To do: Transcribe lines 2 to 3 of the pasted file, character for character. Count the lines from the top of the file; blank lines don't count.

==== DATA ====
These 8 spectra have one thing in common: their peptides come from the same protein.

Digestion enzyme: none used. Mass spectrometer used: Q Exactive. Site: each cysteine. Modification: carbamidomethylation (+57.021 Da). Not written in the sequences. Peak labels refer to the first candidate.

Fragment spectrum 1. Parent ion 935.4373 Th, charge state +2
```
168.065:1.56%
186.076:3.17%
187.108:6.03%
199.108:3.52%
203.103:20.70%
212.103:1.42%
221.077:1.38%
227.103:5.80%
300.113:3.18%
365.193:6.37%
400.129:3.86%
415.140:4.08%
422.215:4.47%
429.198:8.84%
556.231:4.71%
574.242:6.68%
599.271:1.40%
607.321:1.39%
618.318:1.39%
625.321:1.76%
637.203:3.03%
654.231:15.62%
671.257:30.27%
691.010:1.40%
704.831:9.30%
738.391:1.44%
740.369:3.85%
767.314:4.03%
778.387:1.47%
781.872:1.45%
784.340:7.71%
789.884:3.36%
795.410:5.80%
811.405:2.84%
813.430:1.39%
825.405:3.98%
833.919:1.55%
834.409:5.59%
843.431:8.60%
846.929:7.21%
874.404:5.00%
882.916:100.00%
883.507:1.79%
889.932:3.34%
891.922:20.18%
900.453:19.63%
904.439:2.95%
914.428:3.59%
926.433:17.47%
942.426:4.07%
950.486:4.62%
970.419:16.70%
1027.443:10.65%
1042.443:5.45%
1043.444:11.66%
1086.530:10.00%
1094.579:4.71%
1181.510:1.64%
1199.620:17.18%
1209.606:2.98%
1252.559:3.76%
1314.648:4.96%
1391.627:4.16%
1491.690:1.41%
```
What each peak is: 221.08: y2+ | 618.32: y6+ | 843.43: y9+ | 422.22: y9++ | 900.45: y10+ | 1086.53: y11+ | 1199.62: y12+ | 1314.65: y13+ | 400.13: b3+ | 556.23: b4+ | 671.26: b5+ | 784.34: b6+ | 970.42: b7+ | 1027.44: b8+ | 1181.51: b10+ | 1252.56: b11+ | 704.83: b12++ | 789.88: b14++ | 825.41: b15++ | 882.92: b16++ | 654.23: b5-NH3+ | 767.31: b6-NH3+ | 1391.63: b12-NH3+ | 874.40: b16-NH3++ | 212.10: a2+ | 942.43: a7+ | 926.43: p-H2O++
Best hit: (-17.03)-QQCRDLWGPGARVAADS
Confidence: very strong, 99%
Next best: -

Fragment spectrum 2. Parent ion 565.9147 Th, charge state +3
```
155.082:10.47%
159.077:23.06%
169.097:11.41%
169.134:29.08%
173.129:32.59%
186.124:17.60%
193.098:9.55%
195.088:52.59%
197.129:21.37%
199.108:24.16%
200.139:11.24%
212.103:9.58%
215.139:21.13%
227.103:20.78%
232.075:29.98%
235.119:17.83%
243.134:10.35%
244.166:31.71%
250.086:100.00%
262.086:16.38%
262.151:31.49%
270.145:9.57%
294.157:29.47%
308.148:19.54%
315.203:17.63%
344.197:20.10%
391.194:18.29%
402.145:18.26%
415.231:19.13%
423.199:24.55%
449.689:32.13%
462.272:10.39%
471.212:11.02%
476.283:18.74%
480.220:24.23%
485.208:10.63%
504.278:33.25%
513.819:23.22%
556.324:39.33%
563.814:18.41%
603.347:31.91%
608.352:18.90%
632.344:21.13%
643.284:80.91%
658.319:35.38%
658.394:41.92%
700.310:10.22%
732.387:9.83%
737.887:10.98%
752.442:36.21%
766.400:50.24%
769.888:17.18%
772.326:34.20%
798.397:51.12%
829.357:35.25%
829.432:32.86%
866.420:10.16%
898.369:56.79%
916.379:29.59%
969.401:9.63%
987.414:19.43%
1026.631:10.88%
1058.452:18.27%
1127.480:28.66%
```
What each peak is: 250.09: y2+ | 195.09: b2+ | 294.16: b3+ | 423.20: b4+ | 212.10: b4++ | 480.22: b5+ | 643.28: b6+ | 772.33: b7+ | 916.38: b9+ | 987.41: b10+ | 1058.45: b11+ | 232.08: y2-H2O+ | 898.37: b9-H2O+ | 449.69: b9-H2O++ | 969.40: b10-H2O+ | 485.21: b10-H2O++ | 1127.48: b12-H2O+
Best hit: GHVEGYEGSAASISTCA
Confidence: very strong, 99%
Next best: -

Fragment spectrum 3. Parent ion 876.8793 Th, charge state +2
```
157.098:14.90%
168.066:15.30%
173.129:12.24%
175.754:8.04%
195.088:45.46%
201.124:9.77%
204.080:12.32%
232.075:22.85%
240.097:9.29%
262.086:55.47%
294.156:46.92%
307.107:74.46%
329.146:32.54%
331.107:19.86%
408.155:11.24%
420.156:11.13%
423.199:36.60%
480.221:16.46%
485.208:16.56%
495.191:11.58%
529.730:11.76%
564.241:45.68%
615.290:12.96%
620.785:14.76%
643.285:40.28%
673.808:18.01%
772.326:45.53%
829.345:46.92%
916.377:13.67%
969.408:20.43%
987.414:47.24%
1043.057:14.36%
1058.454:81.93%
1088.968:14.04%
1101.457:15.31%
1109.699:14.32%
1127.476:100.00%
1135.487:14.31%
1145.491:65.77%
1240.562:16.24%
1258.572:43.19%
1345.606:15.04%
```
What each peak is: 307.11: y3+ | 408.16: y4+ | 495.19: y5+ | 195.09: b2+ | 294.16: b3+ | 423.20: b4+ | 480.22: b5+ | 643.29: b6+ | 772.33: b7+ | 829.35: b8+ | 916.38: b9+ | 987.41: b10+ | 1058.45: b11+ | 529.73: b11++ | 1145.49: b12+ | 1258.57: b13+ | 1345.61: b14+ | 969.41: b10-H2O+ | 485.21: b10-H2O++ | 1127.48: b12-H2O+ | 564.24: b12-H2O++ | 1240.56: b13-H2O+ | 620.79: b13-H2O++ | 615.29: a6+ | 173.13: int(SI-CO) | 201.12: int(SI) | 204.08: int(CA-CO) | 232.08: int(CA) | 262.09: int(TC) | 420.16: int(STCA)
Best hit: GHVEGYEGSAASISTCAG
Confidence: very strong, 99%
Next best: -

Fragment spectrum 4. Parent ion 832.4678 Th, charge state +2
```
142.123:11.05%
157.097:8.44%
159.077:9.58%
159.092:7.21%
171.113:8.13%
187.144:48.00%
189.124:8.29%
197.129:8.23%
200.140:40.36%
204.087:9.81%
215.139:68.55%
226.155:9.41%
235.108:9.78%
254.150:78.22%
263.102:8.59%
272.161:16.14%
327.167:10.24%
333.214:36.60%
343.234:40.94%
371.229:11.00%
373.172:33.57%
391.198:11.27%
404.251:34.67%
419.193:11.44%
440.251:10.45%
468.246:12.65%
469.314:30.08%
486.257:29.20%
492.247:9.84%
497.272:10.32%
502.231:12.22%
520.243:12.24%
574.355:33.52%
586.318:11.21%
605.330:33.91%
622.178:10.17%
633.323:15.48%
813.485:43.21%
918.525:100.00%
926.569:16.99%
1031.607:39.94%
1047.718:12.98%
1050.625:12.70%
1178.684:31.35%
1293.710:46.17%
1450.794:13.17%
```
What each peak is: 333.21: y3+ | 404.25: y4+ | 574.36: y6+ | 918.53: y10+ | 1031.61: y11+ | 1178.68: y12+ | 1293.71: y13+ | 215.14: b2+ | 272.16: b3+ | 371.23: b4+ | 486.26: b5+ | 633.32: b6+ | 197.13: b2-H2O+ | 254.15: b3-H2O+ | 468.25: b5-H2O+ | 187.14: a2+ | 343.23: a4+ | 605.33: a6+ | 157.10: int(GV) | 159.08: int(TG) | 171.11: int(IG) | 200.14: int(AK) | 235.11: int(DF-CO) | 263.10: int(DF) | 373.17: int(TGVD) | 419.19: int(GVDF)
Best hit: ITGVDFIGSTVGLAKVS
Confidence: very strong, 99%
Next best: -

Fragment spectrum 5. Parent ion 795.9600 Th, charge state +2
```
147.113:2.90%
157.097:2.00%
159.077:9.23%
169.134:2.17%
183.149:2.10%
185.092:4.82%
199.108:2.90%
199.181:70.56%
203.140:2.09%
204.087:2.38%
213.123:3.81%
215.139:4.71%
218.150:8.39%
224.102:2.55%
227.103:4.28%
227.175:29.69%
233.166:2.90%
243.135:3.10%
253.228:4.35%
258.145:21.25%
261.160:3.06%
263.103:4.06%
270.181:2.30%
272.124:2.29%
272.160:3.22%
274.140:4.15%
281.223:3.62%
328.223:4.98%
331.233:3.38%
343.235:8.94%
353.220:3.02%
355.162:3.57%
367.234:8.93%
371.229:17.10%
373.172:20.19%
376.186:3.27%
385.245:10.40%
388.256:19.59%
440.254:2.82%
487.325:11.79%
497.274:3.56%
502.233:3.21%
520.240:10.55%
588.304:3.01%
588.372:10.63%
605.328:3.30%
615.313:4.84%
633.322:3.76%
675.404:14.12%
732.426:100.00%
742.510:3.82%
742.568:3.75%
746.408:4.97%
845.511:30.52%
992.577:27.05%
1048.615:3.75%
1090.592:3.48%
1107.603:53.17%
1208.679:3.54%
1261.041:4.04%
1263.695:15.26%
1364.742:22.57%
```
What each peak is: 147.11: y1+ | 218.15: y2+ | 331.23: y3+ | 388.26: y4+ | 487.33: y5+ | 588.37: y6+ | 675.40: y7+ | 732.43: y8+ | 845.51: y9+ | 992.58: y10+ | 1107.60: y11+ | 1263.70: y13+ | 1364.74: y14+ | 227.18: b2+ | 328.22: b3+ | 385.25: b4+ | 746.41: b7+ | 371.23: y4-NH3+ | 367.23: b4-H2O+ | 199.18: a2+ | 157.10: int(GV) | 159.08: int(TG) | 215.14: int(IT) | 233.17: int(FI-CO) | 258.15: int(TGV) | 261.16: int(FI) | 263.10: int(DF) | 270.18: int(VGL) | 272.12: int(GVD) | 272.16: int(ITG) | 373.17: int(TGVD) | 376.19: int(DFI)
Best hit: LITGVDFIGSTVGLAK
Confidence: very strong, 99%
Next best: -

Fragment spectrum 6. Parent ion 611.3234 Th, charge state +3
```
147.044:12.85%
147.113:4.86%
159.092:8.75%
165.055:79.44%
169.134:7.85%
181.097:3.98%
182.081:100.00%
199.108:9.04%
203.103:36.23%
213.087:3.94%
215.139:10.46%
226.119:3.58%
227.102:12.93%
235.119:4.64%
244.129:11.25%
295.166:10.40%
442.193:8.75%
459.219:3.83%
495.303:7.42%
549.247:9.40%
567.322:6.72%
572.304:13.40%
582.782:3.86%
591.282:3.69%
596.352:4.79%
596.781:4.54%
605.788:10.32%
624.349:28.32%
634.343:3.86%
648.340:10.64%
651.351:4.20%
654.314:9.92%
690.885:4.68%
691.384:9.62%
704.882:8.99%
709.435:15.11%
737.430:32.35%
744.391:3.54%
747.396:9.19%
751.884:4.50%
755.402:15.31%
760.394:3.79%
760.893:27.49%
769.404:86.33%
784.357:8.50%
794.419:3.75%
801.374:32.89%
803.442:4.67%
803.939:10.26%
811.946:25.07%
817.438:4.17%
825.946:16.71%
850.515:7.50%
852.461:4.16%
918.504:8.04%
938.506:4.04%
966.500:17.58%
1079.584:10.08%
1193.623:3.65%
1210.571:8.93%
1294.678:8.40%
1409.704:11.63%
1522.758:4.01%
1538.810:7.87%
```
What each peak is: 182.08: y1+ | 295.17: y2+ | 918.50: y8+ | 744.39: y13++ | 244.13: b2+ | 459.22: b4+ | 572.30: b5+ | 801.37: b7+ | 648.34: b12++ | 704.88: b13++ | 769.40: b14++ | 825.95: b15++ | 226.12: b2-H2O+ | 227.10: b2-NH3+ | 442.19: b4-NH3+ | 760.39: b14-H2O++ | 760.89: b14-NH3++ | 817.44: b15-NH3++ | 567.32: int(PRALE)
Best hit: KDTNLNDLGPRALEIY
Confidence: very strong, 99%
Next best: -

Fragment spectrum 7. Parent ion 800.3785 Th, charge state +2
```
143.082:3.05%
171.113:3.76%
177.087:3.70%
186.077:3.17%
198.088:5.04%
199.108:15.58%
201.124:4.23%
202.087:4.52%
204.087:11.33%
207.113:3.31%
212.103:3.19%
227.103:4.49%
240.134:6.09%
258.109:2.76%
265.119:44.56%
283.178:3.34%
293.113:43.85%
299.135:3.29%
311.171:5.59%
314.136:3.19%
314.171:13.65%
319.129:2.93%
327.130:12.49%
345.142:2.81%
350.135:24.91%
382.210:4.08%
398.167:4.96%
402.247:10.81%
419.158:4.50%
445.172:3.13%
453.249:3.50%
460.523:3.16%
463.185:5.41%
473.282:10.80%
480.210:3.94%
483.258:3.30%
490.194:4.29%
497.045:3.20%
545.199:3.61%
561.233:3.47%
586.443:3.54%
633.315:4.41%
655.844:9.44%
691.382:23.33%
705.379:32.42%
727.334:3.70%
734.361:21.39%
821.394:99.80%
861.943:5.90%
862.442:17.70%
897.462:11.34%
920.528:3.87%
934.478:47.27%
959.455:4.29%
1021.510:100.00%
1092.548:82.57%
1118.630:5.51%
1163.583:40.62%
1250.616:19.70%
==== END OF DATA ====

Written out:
Digestion enzyme: none used. Mass spectrometer used: Q Exactive. Site: each cysteine. Modification: carbamidomethylation (+57.021 Da). Not written in the sequences. Peak labels refer to the first candidate.

Fragment spectrum 1. Parent ion 935.4373 Th, charge state +2